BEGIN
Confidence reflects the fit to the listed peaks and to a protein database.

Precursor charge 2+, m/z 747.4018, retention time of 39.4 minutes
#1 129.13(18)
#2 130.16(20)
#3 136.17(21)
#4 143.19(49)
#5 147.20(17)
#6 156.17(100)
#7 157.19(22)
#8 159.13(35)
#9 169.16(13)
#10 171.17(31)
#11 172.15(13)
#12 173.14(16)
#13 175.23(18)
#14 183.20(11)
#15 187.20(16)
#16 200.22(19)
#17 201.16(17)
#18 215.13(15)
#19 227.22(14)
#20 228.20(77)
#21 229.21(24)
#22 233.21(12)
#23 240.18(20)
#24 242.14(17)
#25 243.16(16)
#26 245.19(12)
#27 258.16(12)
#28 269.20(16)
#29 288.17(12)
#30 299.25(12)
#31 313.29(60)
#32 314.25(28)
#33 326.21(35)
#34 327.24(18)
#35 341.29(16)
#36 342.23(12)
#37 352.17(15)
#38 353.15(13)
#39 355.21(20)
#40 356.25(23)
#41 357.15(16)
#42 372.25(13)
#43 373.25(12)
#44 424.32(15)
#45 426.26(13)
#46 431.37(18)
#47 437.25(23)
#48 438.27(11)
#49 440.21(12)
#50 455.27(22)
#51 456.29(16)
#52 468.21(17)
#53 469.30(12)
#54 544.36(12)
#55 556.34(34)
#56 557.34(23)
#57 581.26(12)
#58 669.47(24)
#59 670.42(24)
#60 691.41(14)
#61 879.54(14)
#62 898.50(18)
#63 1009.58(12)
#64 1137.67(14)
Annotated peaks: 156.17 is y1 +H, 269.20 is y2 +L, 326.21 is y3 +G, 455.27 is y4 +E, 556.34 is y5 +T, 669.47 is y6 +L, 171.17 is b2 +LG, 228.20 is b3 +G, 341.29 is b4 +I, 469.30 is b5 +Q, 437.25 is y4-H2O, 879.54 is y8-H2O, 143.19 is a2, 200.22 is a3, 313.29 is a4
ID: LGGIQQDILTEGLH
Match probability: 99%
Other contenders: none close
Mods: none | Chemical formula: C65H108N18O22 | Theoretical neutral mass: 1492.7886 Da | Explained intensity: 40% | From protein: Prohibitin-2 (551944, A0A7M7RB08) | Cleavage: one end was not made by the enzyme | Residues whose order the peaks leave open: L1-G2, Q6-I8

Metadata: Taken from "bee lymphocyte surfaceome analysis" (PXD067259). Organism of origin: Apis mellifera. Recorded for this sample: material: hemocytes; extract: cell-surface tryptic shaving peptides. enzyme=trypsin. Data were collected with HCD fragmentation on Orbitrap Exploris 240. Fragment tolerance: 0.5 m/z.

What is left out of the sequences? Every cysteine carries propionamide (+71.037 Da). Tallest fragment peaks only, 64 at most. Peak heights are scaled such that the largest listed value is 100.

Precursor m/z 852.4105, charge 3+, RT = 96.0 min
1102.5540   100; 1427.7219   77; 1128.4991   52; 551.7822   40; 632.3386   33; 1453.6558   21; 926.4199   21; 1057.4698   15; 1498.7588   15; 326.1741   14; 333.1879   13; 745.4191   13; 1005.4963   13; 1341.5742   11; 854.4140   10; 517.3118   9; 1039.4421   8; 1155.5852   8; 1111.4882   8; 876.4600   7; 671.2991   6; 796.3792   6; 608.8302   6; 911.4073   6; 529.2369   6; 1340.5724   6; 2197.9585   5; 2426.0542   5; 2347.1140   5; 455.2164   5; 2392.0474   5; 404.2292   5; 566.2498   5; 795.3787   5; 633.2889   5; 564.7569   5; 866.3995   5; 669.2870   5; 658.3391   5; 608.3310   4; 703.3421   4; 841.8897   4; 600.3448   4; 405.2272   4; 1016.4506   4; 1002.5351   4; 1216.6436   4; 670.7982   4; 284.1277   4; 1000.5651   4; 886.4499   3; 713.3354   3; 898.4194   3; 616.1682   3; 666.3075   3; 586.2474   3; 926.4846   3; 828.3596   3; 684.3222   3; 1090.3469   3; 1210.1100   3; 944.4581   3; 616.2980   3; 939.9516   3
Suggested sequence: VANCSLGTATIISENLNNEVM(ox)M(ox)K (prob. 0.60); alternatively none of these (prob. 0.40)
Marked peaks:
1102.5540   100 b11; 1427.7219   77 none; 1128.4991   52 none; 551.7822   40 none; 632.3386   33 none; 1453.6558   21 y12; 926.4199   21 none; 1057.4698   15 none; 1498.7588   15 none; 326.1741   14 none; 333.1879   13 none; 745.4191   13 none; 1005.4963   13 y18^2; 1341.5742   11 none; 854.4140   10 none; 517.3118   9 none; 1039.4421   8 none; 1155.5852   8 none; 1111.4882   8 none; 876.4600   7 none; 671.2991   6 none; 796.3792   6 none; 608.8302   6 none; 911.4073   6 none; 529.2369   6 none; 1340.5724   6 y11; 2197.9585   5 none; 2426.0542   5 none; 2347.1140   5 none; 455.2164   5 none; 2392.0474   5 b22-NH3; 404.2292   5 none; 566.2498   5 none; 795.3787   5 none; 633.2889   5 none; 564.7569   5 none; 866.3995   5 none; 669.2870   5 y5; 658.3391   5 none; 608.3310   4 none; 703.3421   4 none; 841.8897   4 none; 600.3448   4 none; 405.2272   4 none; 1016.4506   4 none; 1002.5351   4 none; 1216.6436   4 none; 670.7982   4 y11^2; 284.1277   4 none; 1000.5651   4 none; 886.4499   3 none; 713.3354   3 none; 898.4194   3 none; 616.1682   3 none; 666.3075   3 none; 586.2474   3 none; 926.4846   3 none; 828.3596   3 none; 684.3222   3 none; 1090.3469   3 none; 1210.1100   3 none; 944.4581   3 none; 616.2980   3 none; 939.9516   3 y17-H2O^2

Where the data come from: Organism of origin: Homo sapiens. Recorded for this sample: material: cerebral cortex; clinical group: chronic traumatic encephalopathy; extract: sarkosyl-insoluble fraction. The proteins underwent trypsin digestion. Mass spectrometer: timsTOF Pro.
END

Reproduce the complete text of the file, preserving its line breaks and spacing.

Confidence reflects the fit to the listed peaks and to a protein database.

Precursor charge 2+, m/z 747.4018, retention time of 39.4 minutes
#1 129.13(18)
#2 130.16(20)
#3 136.17(21)
#4 143.19(49)
#5 147.20(17)
#6 156.17(100)
#7 157.19(22)
#8 159.13(35)
#9 169.16(13)
#10 171.17(31)
#11 172.15(13)
#12 173.14(16)
#13 175.23(18)
#14 183.20(11)
#15 187.20(16)
#16 200.22(19)
#17 201.16(17)
#18 215.13(15)
#19 227.22(14)
#20 228.20(77)
#21 229.21(24)
#22 233.21(12)
#23 240.18(20)
#24 242.14(17)
#25 243.16(16)
#26 245.19(12)
#27 258.16(12)
#28 269.20(16)
#29 288.17(12)
#30 299.25(12)
#31 313.29(60)
#32 314.25(28)
#33 326.21(35)
#34 327.24(18)
#35 341.29(16)
#36 342.23(12)
#37 352.17(15)
#38 353.15(13)
#39 355.21(20)
#40 356.25(23)
#41 357.15(16)
#42 372.25(13)
#43 373.25(12)
#44 424.32(15)
#45 426.26(13)
#46 431.37(18)
#47 437.25(23)
#48 438.27(11)
#49 440.21(12)
#50 455.27(22)
#51 456.29(16)
#52 468.21(17)
#53 469.30(12)
#54 544.36(12)
#55 556.34(34)
#56 557.34(23)
#57 581.26(12)
#58 669.47(24)
#59 670.42(24)
#60 691.41(14)
#61 879.54(14)
#62 898.50(18)
#63 1009.58(12)
#64 1137.67(14)
Annotated peaks: 156.17 is y1 +H, 269.20 is y2 +L, 326.21 is y3 +G, 455.27 is y4 +E, 556.34 is y5 +T, 669.47 is y6 +L, 171.17 is b2 +LG, 228.20 is b3 +G, 341.29 is b4 +I, 469.30 is b5 +Q, 437.25 is y4-H2O, 879.54 is y8-H2O, 143.19 is a2, 200.22 is a3, 313.29 is a4
ID: LGGIQQDILTEGLH
Match probability: 99%
Other contenders: none close
Mods: none | Chemical formula: C65H108N18O22 | Theoretical neutral mass: 1492.7886 Da | Explained intensity: 40% | From protein: Prohibitin-2 (551944, A0A7M7RB08) | Cleavage: one end was not made by the enzyme | Residues whose order the peaks leave open: L1-G2, Q6-I8

Metadata: Taken from "bee lymphocyte surfaceome analysis" (PXD067259). Organism of origin: Apis mellifera. Recorded for this sample: material: hemocytes; extract: cell-surface tryptic shaving peptides. enzyme=trypsin. Data were collected with HCD fragmentation on Orbitrap Exploris 240. Fragment tolerance: 0.5 m/z.

What is left out of the sequences? Every cysteine carries propionamide (+71.037 Da). Tallest fragment peaks only, 64 at most. Peak heights are scaled such that the largest listed value is 100.

Precursor m/z 852.4105, charge 3+, RT = 96.0 min
1102.5540   100; 1427.7219   77; 1128.4991   52; 551.7822   40; 632.3386   33; 1453.6558   21; 926.4199   21; 1057.4698   15; 1498.7588   15; 326.1741   14; 333.1879   13; 745.4191   13; 1005.4963   13; 1341.5742   11; 854.4140   10; 517.3118   9; 1039.4421   8; 1155.5852   8; 1111.4882   8; 876.4600   7; 671.2991   6; 796.3792   6; 608.8302   6; 911.4073   6; 529.2369   6; 1340.5724   6; 2197.9585   5; 2426.0542   5; 2347.1140   5; 455.2164   5; 2392.0474   5; 404.2292   5; 566.2498   5; 795.3787   5; 633.2889   5; 564.7569   5; 866.3995   5; 669.2870   5; 658.3391   5; 608.3310   4; 703.3421   4; 841.8897   4; 600.3448   4; 405.2272   4; 1016.4506   4; 1002.5351   4; 1216.6436   4; 670.7982   4; 284.1277   4; 1000.5651   4; 886.4499   3; 713.3354   3; 898.4194   3; 616.1682   3; 666.3075   3; 586.2474   3; 926.4846   3; 828.3596   3; 684.3222   3; 1090.3469   3; 1210.1100   3; 944.4581   3; 616.2980   3; 939.9516   3
Suggested sequence: VANCSLGTATIISENLNNEVM(ox)M(ox)K (prob. 0.60); alternatively none of these (prob. 0.40)
Marked peaks:
1102.5540   100 b11; 1427.7219   77 none; 1128.4991   52 none; 551.7822   40 none; 632.3386   33 none; 1453.6558   21 y12; 926.4199   21 none; 1057.4698   15 none; 1498.7588   15 none; 326.1741   14 none; 333.1879   13 none; 745.4191   13 none; 1005.4963   13 y18^2; 1341.5742   11 none; 854.4140   10 none; 517.3118   9 none; 1039.4421   8 none; 1155.5852   8 none; 1111.4882   8 none; 876.4600   7 none; 671.2991   6 none; 796.3792   6 none; 608.8302   6 none; 911.4073   6 none; 529.2369   6 none; 1340.5724   6 y11; 2197.9585   5 none; 2426.0542   5 none; 2347.1140   5 none; 455.2164   5 none; 2392.0474   5 b22-NH3; 404.2292   5 none; 566.2498   5 none; 795.3787   5 none; 633.2889   5 none; 564.7569   5 none; 866.3995   5 none; 669.2870   5 y5; 658.3391   5 none; 608.3310   4 none; 703.3421   4 none; 841.8897   4 none; 600.3448   4 none; 405.2272   4 none; 1016.4506   4 none; 1002.5351   4 none; 1216.6436   4 none; 670.7982   4 y11^2; 284.1277   4 none; 1000.5651   4 none; 886.4499   3 none; 713.3354   3 none; 898.4194   3 none; 616.1682   3 none; 666.3075   3 none; 586.2474   3 none; 926.4846   3 none; 828.3596   3 none; 684.3222   3 none; 1090.3469   3 none; 1210.1100   3 none; 944.4581   3 none; 616.2980   3 none; 939.9516   3 y17-H2O^2

Where the data come from: Organism of origin: Homo sapiens. Recorded for this sample: material: cerebral cortex; clinical group: chronic traumatic encephalopathy; extract: sarkosyl-insoluble fraction. The proteins underwent trypsin digestion. Mass spectrometer: timsTOF Pro.